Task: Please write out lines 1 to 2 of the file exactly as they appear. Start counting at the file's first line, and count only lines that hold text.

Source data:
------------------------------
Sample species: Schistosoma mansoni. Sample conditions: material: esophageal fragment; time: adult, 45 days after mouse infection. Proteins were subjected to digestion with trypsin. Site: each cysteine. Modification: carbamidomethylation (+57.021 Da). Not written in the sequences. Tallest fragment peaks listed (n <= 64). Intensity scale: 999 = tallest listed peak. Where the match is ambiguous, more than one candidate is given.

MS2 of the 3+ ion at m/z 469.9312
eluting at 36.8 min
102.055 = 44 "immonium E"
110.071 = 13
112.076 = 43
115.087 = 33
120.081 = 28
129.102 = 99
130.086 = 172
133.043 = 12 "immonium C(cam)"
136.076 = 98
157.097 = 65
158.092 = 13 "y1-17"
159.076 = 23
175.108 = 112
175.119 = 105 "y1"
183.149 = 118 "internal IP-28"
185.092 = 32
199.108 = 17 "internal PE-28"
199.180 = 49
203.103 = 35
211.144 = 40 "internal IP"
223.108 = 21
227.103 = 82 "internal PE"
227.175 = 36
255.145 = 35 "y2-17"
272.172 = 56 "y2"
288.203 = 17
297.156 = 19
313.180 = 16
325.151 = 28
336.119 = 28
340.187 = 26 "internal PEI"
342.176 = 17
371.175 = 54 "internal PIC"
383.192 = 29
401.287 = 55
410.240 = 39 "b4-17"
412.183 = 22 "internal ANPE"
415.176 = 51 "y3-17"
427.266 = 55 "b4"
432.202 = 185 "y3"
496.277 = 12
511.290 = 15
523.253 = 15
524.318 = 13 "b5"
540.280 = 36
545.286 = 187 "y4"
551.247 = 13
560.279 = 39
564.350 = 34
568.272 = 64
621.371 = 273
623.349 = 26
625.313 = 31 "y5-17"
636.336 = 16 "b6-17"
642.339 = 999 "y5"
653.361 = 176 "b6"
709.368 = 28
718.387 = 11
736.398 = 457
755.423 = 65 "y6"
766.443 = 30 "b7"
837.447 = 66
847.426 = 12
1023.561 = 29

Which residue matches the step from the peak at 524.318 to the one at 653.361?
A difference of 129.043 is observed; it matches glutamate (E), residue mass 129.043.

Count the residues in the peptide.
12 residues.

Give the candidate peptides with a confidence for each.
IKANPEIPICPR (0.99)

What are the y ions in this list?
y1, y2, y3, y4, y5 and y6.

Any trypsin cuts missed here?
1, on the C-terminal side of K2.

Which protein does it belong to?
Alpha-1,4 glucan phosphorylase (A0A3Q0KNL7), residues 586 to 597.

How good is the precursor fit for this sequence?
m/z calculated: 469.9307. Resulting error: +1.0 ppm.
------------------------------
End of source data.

Sample species: Schistosoma mansoni. Sample conditions: material: esophageal fragment; time: adult, 45 days after mouse infection. Proteins were subjected to digestion with trypsin. Site: each cysteine. Modification: carbamidomethylation (+57.021 Da). Not written in the sequences. Tallest fragment peaks listed (n <= 64). Intensity scale: 999 = tallest listed peak. Where the match is ambiguous, more than one candidate is given.

MS2 of the 3+ ion at m/z 469.9312